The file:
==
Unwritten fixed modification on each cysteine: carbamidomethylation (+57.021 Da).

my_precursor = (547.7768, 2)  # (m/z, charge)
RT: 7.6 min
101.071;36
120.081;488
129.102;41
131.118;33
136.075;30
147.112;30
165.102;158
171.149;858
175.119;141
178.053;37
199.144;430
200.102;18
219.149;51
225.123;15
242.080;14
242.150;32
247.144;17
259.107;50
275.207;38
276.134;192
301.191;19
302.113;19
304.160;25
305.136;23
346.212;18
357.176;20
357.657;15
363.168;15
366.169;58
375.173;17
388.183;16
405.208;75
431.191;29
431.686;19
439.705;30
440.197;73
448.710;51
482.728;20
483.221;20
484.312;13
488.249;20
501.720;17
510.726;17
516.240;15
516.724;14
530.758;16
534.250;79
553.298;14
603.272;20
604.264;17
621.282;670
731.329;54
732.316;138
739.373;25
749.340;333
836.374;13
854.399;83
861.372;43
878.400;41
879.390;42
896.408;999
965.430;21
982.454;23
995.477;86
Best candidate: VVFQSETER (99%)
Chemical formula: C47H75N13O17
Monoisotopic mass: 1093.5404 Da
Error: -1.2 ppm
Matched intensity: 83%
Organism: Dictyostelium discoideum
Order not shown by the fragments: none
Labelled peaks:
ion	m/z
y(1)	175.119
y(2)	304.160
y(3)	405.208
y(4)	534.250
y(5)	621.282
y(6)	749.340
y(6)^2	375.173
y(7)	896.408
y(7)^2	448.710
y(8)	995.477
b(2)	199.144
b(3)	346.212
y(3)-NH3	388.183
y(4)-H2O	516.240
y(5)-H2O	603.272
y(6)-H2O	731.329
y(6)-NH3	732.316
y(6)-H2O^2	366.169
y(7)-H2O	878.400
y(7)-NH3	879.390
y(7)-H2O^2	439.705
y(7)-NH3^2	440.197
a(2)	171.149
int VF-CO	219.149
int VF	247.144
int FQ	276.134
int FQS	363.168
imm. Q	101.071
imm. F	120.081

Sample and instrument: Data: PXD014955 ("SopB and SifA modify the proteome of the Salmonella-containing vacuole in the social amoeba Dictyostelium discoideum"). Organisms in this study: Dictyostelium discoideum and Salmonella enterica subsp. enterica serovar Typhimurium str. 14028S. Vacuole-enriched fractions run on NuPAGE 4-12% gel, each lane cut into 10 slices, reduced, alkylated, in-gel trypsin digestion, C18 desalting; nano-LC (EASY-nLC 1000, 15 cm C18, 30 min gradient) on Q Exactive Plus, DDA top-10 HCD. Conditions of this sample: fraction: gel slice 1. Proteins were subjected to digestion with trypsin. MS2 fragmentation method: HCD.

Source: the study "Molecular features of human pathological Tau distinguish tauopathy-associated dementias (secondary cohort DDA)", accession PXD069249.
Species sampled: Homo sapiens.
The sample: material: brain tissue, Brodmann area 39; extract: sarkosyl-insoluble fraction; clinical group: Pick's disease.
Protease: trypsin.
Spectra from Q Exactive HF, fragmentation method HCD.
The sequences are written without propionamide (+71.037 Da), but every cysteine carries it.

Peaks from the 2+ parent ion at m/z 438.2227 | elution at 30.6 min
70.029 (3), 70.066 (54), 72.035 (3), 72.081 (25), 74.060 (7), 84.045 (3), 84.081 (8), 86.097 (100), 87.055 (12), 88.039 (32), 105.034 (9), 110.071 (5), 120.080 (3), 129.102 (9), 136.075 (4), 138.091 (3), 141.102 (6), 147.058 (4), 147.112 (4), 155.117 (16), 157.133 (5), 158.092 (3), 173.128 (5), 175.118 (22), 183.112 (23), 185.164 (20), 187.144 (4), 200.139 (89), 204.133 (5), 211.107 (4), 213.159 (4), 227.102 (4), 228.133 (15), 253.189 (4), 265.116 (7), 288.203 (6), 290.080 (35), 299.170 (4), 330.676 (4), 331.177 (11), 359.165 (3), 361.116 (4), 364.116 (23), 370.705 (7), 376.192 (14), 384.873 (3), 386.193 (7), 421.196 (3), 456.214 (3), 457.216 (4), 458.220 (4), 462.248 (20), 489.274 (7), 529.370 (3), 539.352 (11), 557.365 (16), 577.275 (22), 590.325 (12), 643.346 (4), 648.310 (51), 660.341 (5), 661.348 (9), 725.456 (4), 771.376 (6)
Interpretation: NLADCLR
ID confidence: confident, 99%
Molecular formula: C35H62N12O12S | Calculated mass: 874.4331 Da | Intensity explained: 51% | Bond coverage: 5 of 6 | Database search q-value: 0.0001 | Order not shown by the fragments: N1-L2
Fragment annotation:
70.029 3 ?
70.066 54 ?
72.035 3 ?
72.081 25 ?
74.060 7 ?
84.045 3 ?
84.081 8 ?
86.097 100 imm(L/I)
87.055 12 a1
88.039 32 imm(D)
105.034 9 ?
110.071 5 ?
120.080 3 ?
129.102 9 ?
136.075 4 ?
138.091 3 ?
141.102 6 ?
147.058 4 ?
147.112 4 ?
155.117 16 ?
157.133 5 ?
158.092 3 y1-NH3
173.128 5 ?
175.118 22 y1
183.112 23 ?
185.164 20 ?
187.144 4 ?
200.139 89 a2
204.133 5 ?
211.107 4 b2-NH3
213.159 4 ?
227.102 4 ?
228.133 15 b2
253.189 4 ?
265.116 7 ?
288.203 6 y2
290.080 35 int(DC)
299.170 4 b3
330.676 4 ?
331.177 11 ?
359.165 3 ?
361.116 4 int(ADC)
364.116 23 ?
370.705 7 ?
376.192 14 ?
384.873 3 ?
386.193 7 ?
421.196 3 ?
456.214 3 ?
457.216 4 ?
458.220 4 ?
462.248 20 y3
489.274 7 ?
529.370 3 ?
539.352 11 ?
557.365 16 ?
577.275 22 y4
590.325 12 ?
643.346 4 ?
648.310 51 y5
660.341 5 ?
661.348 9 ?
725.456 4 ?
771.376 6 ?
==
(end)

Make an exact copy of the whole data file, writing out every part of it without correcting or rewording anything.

Unwritten fixed modification on each cysteine: carbamidomethylation (+57.021 Da).

my_precursor = (547.7768, 2)  # (m/z, charge)
RT: 7.6 min
101.071;36
120.081;488
129.102;41
131.118;33
136.075;30
147.112;30
165.102;158
171.149;858
175.119;141
178.053;37
199.144;430
200.102;18
219.149;51
225.123;15
242.080;14
242.150;32
247.144;17
259.107;50
275.207;38
276.134;192
301.191;19
302.113;19
304.160;25
305.136;23
346.212;18
357.176;20
357.657;15
363.168;15
366.169;58
375.173;17
388.183;16
405.208;75
431.191;29
431.686;19
439.705;30
440.197;73
448.710;51
482.728;20
483.221;20
484.312;13
488.249;20
501.720;17
510.726;17
516.240;15
516.724;14
530.758;16
534.250;79
553.298;14
603.272;20
604.264;17
621.282;670
731.329;54
732.316;138
739.373;25
749.340;333
836.374;13
854.399;83
861.372;43
878.400;41
879.390;42
896.408;999
965.430;21
982.454;23
995.477;86
Best candidate: VVFQSETER (99%)
Chemical formula: C47H75N13O17
Monoisotopic mass: 1093.5404 Da
Error: -1.2 ppm
Matched intensity: 83%
Organism: Dictyostelium discoideum
Order not shown by the fragments: none
Labelled peaks:
ion	m/z
y(1)	175.119
y(2)	304.160
y(3)	405.208
y(4)	534.250
y(5)	621.282
y(6)	749.340
y(6)^2	375.173
y(7)	896.408
y(7)^2	448.710
y(8)	995.477
b(2)	199.144
b(3)	346.212
y(3)-NH3	388.183
y(4)-H2O	516.240
y(5)-H2O	603.272
y(6)-H2O	731.329
y(6)-NH3	732.316
y(6)-H2O^2	366.169
y(7)-H2O	878.400
y(7)-NH3	879.390
y(7)-H2O^2	439.705
y(7)-NH3^2	440.197
a(2)	171.149
int VF-CO	219.149
int VF	247.144
int FQ	276.134
int FQS	363.168
imm. Q	101.071
imm. F	120.081

Sample and instrument: Data: PXD014955 ("SopB and SifA modify the proteome of the Salmonella-containing vacuole in the social amoeba Dictyostelium discoideum"). Organisms in this study: Dictyostelium discoideum and Salmonella enterica subsp. enterica serovar Typhimurium str. 14028S. Vacuole-enriched fractions run on NuPAGE 4-12% gel, each lane cut into 10 slices, reduced, alkylated, in-gel trypsin digestion, C18 desalting; nano-LC (EASY-nLC 1000, 15 cm C18, 30 min gradient) on Q Exactive Plus, DDA top-10 HCD. Conditions of this sample: fraction: gel slice 1. Proteins were subjected to digestion with trypsin. MS2 fragmentation method: HCD.

Source: the study "Molecular features of human pathological Tau distinguish tauopathy-associated dementias (secondary cohort DDA)", accession PXD069249.
Species sampled: Homo sapiens.
The sample: material: brain tissue, Brodmann area 39; extract: sarkosyl-insoluble fraction; clinical group: Pick's disease.
Protease: trypsin.
Spectra from Q Exactive HF, fragmentation method HCD.
The sequences are written without propionamide (+71.037 Da), but every cysteine carries it.

Peaks from the 2+ parent ion at m/z 438.2227 | elution at 30.6 min
70.029 (3), 70.066 (54), 72.035 (3), 72.081 (25), 74.060 (7), 84.045 (3), 84.081 (8), 86.097 (100), 87.055 (12), 88.039 (32), 105.034 (9), 110.071 (5), 120.080 (3), 129.102 (9), 136.075 (4), 138.091 (3), 141.102 (6), 147.058 (4), 147.112 (4), 155.117 (16), 157.133 (5), 158.092 (3), 173.128 (5), 175.118 (22), 183.112 (23), 185.164 (20), 187.144 (4), 200.139 (89), 204.133 (5), 211.107 (4), 213.159 (4), 227.102 (4), 228.133 (15), 253.189 (4), 265.116 (7), 288.203 (6), 290.080 (35), 299.170 (4), 330.676 (4), 331.177 (11), 359.165 (3), 361.116 (4), 364.116 (23), 370.705 (7), 376.192 (14), 384.873 (3), 386.193 (7), 421.196 (3), 456.214 (3), 457.216 (4), 458.220 (4), 462.248 (20), 489.274 (7), 529.370 (3), 539.352 (11), 557.365 (16), 577.275 (22), 590.325 (12), 643.346 (4), 648.310 (51), 660.341 (5), 661.348 (9), 725.456 (4), 771.376 (6)
Interpretation: NLADCLR
ID confidence: confident, 99%
Molecular formula: C35H62N12O12S | Calculated mass: 874.4331 Da | Intensity explained: 51% | Bond coverage: 5 of 6 | Database search q-value: 0.0001 | Order not shown by the fragments: N1-L2
Fragment annotation:
70.029 3 ?
70.066 54 ?
72.035 3 ?
72.081 25 ?
74.060 7 ?
84.045 3 ?
84.081 8 ?
86.097 100 imm(L/I)
87.055 12 a1
88.039 32 imm(D)
105.034 9 ?
110.071 5 ?
120.080 3 ?
129.102 9 ?
136.075 4 ?
138.091 3 ?
141.102 6 ?
147.058 4 ?
147.112 4 ?
155.117 16 ?
157.133 5 ?
158.092 3 y1-NH3
173.128 5 ?
175.118 22 y1
183.112 23 ?
185.164 20 ?
187.144 4 ?
200.139 89 a2
204.133 5 ?
211.107 4 b2-NH3
213.159 4 ?
227.102 4 ?
228.133 15 b2
253.189 4 ?
265.116 7 ?
288.203 6 y2
290.080 35 int(DC)
299.170 4 b3
330.676 4 ?
331.177 11 ?
359.165 3 ?
361.116 4 int(ADC)
364.116 23 ?
370.705 7 ?
376.192 14 ?
384.873 3 ?
386.193 7 ?
421.196 3 ?
456.214 3 ?
457.216 4 ?
458.220 4 ?
462.248 20 y3
489.274 7 ?
529.370 3 ?
539.352 11 ?
557.365 16 ?
577.275 22 y4
590.325 12 ?
643.346 4 ?
648.310 51 y5
660.341 5 ?
661.348 9 ?
725.456 4 ?
771.376 6 ?